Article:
All statistical analyses were performed using R version 4.3.1 (R Foundation for Statistical Computing, Vienna, Austria). MR analyses were performed using the TwosampleMR (version 0.5.6), MR-PRESSO (version: 1.0), and mr.raps packages (version: 0.2).


Selection of IVs

Based on the principles of IVs-selection, and after excluding 12 unknown genera, a total of 199 bacterial taxa (including 9 phyla, 16 classes, 20 orders, 35 families and 119 genera) containing 2223 SNPs (\(\text{P}<1\times {10}^{-5}\)) were finally identified as IVs in the MR analysis, and the details of all SNPs are detailed in Table S1. In the reverse MR analysis, we identified 71 SNPs of MetS as IVs (Table S5).

Causal effects of Gut Microbiota on MetS

IVW was chosen as the primary method for MR analysis because of its higher statistical efficacy. As our result demonstrated, phylum_Actinobacteria (OR = 0.935, 95% CI = 0.878–0.996, P = 0.037), order_Bifidobacteriales (OR = 0.928, 95% CI = 0.868–0.992, P = 0.028), family_Bifidobacteriaceae (OR = 0.928, 95% CI = 0.868–0.992, P = 0.028), genus_Desulfovibrio (OR = 0.920, 95% CI = 0.869–0.975, P = 0.005), and genus_RuminococcaceaeUCG010 (OR = 0.882, 95% CI = 0.803–0.969, P = 0.009) were protective factors for MetS. In contrast, family_Lachnospiraceae (OR = 1.130, 95% CI = 1.016–1.257, P = 0.025), family_Veillonellaceae (OR = 1.055, 95% CI = 1.004–1.108, P = 0.034) and genus_Olsenella (OR = 1.046, 95% CI = 1.009–1.085, P = 0.015) were predisposing factors for MetS (Fig. 2).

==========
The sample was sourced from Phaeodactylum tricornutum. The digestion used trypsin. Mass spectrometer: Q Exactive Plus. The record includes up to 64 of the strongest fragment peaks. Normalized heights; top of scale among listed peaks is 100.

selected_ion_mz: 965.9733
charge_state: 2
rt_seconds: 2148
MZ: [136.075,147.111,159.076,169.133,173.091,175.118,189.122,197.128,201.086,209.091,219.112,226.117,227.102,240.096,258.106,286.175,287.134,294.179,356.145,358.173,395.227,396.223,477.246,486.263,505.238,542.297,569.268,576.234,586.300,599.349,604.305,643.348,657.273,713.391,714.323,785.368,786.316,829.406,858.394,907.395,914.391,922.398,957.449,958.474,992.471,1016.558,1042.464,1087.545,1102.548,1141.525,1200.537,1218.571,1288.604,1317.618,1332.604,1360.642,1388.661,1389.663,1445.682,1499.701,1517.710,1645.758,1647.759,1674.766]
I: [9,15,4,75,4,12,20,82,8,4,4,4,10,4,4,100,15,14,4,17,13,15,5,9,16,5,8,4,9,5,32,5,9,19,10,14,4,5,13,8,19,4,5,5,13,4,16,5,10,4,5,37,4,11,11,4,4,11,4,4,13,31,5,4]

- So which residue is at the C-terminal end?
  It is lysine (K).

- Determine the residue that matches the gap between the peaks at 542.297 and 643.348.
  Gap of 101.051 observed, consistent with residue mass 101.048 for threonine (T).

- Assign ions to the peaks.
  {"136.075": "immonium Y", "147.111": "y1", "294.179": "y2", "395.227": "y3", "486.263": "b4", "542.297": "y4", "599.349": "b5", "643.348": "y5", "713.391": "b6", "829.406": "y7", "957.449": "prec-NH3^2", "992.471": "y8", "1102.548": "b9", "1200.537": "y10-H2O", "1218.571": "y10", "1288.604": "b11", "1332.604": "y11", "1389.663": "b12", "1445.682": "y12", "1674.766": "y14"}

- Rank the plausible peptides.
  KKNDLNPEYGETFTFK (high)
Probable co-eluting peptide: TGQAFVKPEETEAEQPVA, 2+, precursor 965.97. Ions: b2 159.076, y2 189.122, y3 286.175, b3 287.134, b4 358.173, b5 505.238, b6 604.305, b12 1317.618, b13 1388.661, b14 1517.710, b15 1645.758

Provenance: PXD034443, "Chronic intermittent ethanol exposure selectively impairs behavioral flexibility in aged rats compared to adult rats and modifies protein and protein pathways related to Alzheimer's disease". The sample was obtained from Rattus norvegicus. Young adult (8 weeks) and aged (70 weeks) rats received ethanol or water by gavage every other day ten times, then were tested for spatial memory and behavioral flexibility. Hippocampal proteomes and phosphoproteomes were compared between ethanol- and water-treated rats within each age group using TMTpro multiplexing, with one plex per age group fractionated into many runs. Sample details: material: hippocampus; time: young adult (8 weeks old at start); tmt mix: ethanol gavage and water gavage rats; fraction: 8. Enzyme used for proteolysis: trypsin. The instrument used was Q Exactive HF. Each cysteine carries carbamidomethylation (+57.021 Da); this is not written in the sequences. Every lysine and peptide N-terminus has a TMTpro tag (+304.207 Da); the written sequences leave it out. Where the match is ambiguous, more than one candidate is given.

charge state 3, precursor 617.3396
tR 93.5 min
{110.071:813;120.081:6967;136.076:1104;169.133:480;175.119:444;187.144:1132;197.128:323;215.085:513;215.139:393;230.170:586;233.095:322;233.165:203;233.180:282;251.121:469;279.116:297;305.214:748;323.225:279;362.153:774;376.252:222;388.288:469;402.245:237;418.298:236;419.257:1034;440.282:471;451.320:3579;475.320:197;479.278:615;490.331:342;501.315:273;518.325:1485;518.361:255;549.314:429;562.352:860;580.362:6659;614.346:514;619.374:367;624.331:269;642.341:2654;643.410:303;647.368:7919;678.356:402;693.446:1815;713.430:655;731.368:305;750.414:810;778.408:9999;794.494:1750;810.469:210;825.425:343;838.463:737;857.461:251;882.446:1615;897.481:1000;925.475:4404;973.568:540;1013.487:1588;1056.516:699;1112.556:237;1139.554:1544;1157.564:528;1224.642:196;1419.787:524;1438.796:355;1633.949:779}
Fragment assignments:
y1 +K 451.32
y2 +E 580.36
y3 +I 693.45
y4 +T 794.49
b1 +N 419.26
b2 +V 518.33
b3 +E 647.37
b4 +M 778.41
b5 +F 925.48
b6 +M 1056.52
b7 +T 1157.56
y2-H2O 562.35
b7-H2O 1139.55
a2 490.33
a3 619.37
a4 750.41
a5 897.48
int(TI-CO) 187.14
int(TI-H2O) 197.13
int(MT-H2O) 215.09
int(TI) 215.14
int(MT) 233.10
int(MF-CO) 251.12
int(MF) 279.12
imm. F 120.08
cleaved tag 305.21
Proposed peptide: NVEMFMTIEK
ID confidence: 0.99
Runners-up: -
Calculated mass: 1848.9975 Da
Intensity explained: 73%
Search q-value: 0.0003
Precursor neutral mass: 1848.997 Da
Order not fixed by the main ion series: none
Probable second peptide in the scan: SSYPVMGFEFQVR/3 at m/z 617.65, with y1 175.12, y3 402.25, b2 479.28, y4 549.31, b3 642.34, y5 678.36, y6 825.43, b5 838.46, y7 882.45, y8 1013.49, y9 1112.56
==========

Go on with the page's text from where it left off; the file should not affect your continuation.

Fig. 2
figure 2

Positive MR results of causal links between gut microbiota on MetS. SNP: Single-nucleotide polymorphism; OR: Odds ratios; CI: Confidence interval; MetS: Metabolic syndrome; MR: Mendelian randomization; MR-PRESSO: Mendelian randomization Pleiotropy RESidual Sum and Outlier; MR-RAPS, Mendelian randomization-robust adjusted profile score

Sensitivity analysis